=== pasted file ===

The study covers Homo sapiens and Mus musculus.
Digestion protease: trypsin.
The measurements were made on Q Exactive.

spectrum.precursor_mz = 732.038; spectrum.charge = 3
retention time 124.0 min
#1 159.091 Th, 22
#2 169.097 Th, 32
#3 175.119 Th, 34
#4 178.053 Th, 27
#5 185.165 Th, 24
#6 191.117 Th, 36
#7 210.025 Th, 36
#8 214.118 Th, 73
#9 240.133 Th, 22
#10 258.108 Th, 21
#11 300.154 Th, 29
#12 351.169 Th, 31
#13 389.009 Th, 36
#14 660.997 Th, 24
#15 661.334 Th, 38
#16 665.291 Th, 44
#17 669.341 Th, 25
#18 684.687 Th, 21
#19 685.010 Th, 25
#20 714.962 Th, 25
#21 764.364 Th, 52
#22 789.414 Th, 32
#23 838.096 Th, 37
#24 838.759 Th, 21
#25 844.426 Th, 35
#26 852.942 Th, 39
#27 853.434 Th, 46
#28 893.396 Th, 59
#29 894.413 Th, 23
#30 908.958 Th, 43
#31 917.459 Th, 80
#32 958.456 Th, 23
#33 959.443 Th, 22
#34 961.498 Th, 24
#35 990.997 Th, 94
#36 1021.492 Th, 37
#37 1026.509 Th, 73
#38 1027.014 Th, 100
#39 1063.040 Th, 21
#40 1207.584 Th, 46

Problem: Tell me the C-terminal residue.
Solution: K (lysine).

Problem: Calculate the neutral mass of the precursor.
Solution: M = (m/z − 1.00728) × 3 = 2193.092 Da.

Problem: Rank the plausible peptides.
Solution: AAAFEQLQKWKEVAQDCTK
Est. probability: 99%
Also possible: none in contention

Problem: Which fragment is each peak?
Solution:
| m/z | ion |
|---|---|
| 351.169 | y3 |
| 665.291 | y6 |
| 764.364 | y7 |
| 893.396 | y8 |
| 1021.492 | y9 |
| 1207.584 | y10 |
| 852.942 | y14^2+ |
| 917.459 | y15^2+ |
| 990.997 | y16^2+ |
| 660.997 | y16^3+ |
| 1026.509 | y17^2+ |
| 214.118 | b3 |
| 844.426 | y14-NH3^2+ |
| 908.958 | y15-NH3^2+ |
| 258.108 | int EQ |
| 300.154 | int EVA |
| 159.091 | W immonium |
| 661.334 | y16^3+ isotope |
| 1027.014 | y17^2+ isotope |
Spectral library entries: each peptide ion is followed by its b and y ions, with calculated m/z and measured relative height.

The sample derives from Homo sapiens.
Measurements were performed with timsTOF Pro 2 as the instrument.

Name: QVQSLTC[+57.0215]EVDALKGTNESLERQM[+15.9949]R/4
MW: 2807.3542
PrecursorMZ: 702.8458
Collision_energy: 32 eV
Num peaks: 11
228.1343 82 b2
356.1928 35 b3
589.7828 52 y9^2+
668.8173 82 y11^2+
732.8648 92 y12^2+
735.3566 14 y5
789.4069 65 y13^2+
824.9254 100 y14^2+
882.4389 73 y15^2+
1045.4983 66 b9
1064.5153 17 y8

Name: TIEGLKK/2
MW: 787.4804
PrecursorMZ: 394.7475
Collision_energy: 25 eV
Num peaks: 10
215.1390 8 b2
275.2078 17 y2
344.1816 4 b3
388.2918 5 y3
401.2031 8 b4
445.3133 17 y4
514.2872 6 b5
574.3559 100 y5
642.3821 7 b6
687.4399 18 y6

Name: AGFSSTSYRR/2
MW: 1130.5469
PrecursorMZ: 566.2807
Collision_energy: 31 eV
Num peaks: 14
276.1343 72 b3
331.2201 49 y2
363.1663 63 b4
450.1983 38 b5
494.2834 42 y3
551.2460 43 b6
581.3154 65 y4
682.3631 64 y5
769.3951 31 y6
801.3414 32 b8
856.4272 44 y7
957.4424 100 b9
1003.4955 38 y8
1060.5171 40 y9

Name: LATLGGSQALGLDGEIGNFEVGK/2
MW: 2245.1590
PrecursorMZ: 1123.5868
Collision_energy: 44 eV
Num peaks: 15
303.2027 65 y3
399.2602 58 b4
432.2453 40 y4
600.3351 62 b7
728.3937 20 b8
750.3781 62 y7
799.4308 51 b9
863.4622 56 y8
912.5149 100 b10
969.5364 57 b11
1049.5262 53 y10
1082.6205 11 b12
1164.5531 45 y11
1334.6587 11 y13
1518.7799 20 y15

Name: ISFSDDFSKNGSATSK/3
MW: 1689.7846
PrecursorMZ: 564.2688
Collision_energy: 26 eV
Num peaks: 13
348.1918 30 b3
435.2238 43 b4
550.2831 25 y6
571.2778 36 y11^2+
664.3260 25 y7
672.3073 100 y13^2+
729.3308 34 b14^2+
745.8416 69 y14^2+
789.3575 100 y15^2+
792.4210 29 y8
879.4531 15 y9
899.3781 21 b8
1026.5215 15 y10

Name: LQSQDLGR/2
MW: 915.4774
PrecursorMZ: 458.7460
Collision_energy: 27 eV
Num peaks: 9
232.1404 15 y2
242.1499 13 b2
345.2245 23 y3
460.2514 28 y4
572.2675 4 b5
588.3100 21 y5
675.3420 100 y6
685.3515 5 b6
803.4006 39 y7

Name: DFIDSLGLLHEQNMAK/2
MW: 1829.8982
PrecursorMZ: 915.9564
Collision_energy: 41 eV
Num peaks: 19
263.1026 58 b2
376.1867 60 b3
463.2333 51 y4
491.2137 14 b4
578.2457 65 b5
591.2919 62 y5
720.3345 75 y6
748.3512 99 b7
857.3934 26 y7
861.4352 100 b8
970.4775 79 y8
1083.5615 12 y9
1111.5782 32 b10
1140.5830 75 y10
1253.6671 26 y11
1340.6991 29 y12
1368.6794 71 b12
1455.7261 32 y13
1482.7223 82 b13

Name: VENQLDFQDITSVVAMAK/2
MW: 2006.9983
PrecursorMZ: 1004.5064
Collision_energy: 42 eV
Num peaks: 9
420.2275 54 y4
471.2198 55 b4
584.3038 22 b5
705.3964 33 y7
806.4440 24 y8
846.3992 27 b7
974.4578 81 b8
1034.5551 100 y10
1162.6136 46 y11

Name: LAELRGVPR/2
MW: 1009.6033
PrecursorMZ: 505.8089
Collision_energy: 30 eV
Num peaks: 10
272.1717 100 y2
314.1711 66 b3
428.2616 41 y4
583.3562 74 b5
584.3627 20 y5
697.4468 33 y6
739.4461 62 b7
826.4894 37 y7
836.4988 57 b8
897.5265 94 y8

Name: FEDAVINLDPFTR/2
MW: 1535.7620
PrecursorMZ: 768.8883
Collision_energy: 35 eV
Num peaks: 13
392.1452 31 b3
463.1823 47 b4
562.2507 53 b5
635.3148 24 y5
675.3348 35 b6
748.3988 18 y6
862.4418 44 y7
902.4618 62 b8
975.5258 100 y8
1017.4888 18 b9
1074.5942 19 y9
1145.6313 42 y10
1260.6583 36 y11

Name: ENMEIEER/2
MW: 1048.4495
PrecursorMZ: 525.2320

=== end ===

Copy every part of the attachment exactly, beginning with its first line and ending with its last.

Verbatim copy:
The study covers Homo sapiens and Mus musculus.
Digestion protease: trypsin.
The measurements were made on Q Exactive.

spectrum.precursor_mz = 732.038; spectrum.charge = 3
retention time 124.0 min
#1 159.091 Th, 22
#2 169.097 Th, 32
#3 175.119 Th, 34
#4 178.053 Th, 27
#5 185.165 Th, 24
#6 191.117 Th, 36
#7 210.025 Th, 36
#8 214.118 Th, 73
#9 240.133 Th, 22
#10 258.108 Th, 21
#11 300.154 Th, 29
#12 351.169 Th, 31
#13 389.009 Th, 36
#14 660.997 Th, 24
#15 661.334 Th, 38
#16 665.291 Th, 44
#17 669.341 Th, 25
#18 684.687 Th, 21
#19 685.010 Th, 25
#20 714.962 Th, 25
#21 764.364 Th, 52
#22 789.414 Th, 32
#23 838.096 Th, 37
#24 838.759 Th, 21
#25 844.426 Th, 35
#26 852.942 Th, 39
#27 853.434 Th, 46
#28 893.396 Th, 59
#29 894.413 Th, 23
#30 908.958 Th, 43
#31 917.459 Th, 80
#32 958.456 Th, 23
#33 959.443 Th, 22
#34 961.498 Th, 24
#35 990.997 Th, 94
#36 1021.492 Th, 37
#37 1026.509 Th, 73
#38 1027.014 Th, 100
#39 1063.040 Th, 21
#40 1207.584 Th, 46

Problem: Tell me the C-terminal residue.
Solution: K (lysine).

Problem: Calculate the neutral mass of the precursor.
Solution: M = (m/z − 1.00728) × 3 = 2193.092 Da.

Problem: Rank the plausible peptides.
Solution: AAAFEQLQKWKEVAQDCTK
Est. probability: 99%
Also possible: none in contention

Problem: Which fragment is each peak?
Solution:
| m/z | ion |
|---|---|
| 351.169 | y3 |
| 665.291 | y6 |
| 764.364 | y7 |
| 893.396 | y8 |
| 1021.492 | y9 |
| 1207.584 | y10 |
| 852.942 | y14^2+ |
| 917.459 | y15^2+ |
| 990.997 | y16^2+ |
| 660.997 | y16^3+ |
| 1026.509 | y17^2+ |
| 214.118 | b3 |
| 844.426 | y14-NH3^2+ |
| 908.958 | y15-NH3^2+ |
| 258.108 | int EQ |
| 300.154 | int EVA |
| 159.091 | W immonium |
| 661.334 | y16^3+ isotope |
| 1027.014 | y17^2+ isotope |
Spectral library entries: each peptide ion is followed by its b and y ions, with calculated m/z and measured relative height.

The sample derives from Homo sapiens.
Measurements were performed with timsTOF Pro 2 as the instrument.

Name: QVQSLTC[+57.0215]EVDALKGTNESLERQM[+15.9949]R/4
MW: 2807.3542
PrecursorMZ: 702.8458
Collision_energy: 32 eV
Num peaks: 11
228.1343 82 b2
356.1928 35 b3
589.7828 52 y9^2+
668.8173 82 y11^2+
732.8648 92 y12^2+
735.3566 14 y5
789.4069 65 y13^2+
824.9254 100 y14^2+
882.4389 73 y15^2+
1045.4983 66 b9
1064.5153 17 y8

Name: TIEGLKK/2
MW: 787.4804
PrecursorMZ: 394.7475
Collision_energy: 25 eV
Num peaks: 10
215.1390 8 b2
275.2078 17 y2
344.1816 4 b3
388.2918 5 y3
401.2031 8 b4
445.3133 17 y4
514.2872 6 b5
574.3559 100 y5
642.3821 7 b6
687.4399 18 y6

Name: AGFSSTSYRR/2
MW: 1130.5469
PrecursorMZ: 566.2807
Collision_energy: 31 eV
Num peaks: 14
276.1343 72 b3
331.2201 49 y2
363.1663 63 b4
450.1983 38 b5
494.2834 42 y3
551.2460 43 b6
581.3154 65 y4
682.3631 64 y5
769.3951 31 y6
801.3414 32 b8
856.4272 44 y7
957.4424 100 b9
1003.4955 38 y8
1060.5171 40 y9

Name: LATLGGSQALGLDGEIGNFEVGK/2
MW: 2245.1590
PrecursorMZ: 1123.5868
Collision_energy: 44 eV
Num peaks: 15
303.2027 65 y3
399.2602 58 b4
432.2453 40 y4
600.3351 62 b7
728.3937 20 b8
750.3781 62 y7
799.4308 51 b9
863.4622 56 y8
912.5149 100 b10
969.5364 57 b11
1049.5262 53 y10
1082.6205 11 b12
1164.5531 45 y11
1334.6587 11 y13
1518.7799 20 y15

Name: ISFSDDFSKNGSATSK/3
MW: 1689.7846
PrecursorMZ: 564.2688
Collision_energy: 26 eV
Num peaks: 13
348.1918 30 b3
435.2238 43 b4
550.2831 25 y6
571.2778 36 y11^2+
664.3260 25 y7
672.3073 100 y13^2+
729.3308 34 b14^2+
745.8416 69 y14^2+
789.3575 100 y15^2+
792.4210 29 y8
879.4531 15 y9
899.3781 21 b8
1026.5215 15 y10

Name: LQSQDLGR/2
MW: 915.4774
PrecursorMZ: 458.7460
Collision_energy: 27 eV
Num peaks: 9
232.1404 15 y2
242.1499 13 b2
345.2245 23 y3
460.2514 28 y4
572.2675 4 b5
588.3100 21 y5
675.3420 100 y6
685.3515 5 b6
803.4006 39 y7

Name: DFIDSLGLLHEQNMAK/2
MW: 1829.8982
PrecursorMZ: 915.9564
Collision_energy: 41 eV
Num peaks: 19
263.1026 58 b2
376.1867 60 b3
463.2333 51 y4
491.2137 14 b4
578.2457 65 b5
591.2919 62 y5
720.3345 75 y6
748.3512 99 b7
857.3934 26 y7
861.4352 100 b8
970.4775 79 y8
1083.5615 12 y9
1111.5782 32 b10
1140.5830 75 y10
1253.6671 26 y11
1340.6991 29 y12
1368.6794 71 b12
1455.7261 32 y13
1482.7223 82 b13

Name: VENQLDFQDITSVVAMAK/2
MW: 2006.9983
PrecursorMZ: 1004.5064
Collision_energy: 42 eV
Num peaks: 9
420.2275 54 y4
471.2198 55 b4
584.3038 22 b5
705.3964 33 y7
806.4440 24 y8
846.3992 27 b7
974.4578 81 b8
1034.5551 100 y10
1162.6136 46 y11

Name: LAELRGVPR/2
MW: 1009.6033
PrecursorMZ: 505.8089
Collision_energy: 30 eV
Num peaks: 10
272.1717 100 y2
314.1711 66 b3
428.2616 41 y4
583.3562 74 b5
584.3627 20 y5
697.4468 33 y6
739.4461 62 b7
826.4894 37 y7
836.4988 57 b8
897.5265 94 y8

Name: FEDAVINLDPFTR/2
MW: 1535.7620
PrecursorMZ: 768.8883
Collision_energy: 35 eV
Num peaks: 13
392.1452 31 b3
463.1823 47 b4
562.2507 53 b5
635.3148 24 y5
675.3348 35 b6
748.3988 18 y6
862.4418 44 y7
902.4618 62 b8
975.5258 100 y8
1017.4888 18 b9
1074.5942 19 y9
1145.6313 42 y10
1260.6583 36 y11

Name: ENMEIEER/2
MW: 1048.4495
PrecursorMZ: 525.2320